I come up with lots of ideas and projects.
Sometimes my mind explodes with a grandiose idea that in the naked light of day just doesn’t stack up.
Or maybe I get into it, and realize:
Hey- this idea isn’t so great after all.
This isn’t my passion.
This doesn’t fit into my goals.
This is too crazy.
This isn’t that original.
The list goes on.
Some of the best advice I ever got was to immediately and whole-heartedly drop these half-hearted projects.
Let them go completely and never look back.
In the past, I often let them linger in my mind.
For years they would fester,
frustrating me and making me feel subconsciously bad about the important work I wasn’t doing.
The most important thing for me now early on is to log the idea and then quickly dismiss the ones I don’t plan to pursue entirely. This clears mental room for the projects I DO want to pursue. And I can chase those with reckless abandon.
Something I have noticed is,
the deeper you get into a half-hearted project,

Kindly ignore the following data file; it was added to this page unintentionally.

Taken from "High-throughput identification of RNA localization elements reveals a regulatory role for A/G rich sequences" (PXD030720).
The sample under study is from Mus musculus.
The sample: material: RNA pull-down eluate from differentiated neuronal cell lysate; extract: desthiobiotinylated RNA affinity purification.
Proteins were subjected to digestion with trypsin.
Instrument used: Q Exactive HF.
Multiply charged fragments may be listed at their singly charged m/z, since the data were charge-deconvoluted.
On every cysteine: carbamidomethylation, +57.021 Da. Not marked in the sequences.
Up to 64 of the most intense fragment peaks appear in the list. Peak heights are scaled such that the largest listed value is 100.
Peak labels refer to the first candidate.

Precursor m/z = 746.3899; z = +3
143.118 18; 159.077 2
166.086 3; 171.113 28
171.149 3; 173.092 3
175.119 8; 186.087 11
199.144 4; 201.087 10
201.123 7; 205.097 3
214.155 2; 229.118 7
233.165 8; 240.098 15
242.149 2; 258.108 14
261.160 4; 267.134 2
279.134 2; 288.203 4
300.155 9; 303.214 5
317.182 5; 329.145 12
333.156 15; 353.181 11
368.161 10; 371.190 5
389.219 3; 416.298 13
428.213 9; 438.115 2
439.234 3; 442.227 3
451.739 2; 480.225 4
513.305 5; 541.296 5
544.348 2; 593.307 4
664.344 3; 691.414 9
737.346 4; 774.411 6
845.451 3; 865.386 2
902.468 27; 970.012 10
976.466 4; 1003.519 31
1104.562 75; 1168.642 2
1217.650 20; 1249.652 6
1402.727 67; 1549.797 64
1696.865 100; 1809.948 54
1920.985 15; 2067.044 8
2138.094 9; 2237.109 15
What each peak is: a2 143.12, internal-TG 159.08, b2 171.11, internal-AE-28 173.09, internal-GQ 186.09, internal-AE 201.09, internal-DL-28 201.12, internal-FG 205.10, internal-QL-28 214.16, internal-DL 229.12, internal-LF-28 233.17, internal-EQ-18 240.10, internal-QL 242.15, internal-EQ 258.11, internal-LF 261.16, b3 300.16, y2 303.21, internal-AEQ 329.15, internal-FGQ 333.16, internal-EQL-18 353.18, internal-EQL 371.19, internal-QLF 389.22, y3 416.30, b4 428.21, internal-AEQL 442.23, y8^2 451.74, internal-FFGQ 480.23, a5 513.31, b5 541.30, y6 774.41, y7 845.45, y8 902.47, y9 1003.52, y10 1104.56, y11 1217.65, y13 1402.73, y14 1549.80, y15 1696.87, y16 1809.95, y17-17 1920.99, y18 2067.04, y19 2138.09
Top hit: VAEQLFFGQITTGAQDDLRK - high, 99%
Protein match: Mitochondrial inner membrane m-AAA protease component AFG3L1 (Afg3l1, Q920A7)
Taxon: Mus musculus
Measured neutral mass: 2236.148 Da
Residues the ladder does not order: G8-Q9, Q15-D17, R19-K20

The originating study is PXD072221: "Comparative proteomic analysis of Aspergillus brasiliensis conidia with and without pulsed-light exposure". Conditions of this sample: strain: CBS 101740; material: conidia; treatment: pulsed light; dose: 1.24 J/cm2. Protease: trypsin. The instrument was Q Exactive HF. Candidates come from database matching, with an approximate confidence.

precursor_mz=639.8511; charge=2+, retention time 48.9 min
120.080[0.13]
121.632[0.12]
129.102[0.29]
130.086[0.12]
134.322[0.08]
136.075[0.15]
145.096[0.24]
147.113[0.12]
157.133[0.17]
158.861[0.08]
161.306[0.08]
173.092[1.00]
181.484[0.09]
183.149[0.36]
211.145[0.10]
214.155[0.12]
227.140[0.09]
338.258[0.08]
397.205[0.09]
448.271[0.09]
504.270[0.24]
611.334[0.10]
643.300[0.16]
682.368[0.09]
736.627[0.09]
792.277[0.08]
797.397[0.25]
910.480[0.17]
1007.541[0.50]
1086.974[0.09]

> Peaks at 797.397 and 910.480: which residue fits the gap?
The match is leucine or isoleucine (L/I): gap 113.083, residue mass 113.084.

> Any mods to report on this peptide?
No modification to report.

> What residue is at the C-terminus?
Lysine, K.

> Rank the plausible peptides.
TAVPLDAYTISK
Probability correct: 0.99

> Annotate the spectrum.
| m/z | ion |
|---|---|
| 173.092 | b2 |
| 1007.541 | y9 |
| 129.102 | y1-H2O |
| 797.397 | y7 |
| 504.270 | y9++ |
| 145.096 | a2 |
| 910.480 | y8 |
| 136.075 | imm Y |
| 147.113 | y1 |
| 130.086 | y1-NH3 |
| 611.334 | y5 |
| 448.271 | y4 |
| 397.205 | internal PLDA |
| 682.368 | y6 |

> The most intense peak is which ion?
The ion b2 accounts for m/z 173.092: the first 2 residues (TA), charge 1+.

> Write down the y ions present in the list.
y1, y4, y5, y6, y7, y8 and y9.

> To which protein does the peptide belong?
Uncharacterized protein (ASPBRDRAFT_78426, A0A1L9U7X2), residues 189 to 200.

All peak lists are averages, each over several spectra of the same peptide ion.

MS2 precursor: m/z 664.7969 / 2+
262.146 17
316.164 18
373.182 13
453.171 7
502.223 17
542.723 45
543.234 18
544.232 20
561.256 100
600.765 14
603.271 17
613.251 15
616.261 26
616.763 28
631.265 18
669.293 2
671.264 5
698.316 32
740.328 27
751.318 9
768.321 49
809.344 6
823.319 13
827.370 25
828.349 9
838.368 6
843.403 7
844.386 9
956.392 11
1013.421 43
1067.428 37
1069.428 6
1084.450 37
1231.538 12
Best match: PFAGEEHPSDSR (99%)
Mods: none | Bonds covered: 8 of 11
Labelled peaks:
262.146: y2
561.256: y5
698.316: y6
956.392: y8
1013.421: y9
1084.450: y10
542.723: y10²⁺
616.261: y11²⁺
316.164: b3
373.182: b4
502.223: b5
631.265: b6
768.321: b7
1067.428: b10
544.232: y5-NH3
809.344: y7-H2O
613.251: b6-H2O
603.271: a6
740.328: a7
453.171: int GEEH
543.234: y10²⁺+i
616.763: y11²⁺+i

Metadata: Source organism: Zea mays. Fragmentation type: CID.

the harder it is to extricate yourself from it.
Soon enough, there are expectations involved;
your own and possibly other collaborators you’ve brought along with you.
If you turn your back on the project mid-way, it’s not just yourself you’re letting down,
it’s those other people too.
That puts you in a difficult position:
you must either stick with the project you don’t love and waste your own time,
or give it up, knowing you have wasted others.
Giving up on projects halfway is a practice I don’t like to keep.
An unfinished project has a corrosive effect on one’s self-esteem.
It makes you feel like a failure.
It makes you question your own judgment.
Over time, you may even wonder whether you are capable of completing anything at all!
The more projects you walk away from mid-way,
the more it destroys your confidence.
Soon, others will lose confidence in you also.
They will see you trying things, and giving up all the time,
and they themselves will hesitate to follow your lead,
or get excited for you,
since it seems like a waste of time and energy for them to do so.
To avoid this effect, I recommend evaluating projects by the COMMIT OR QUIT method I have outlined in the previous post.
This often requires you wait til you have enough information about the project to make such an assessment.
Starting projects quietly seems like a good idea. More on this in the next post…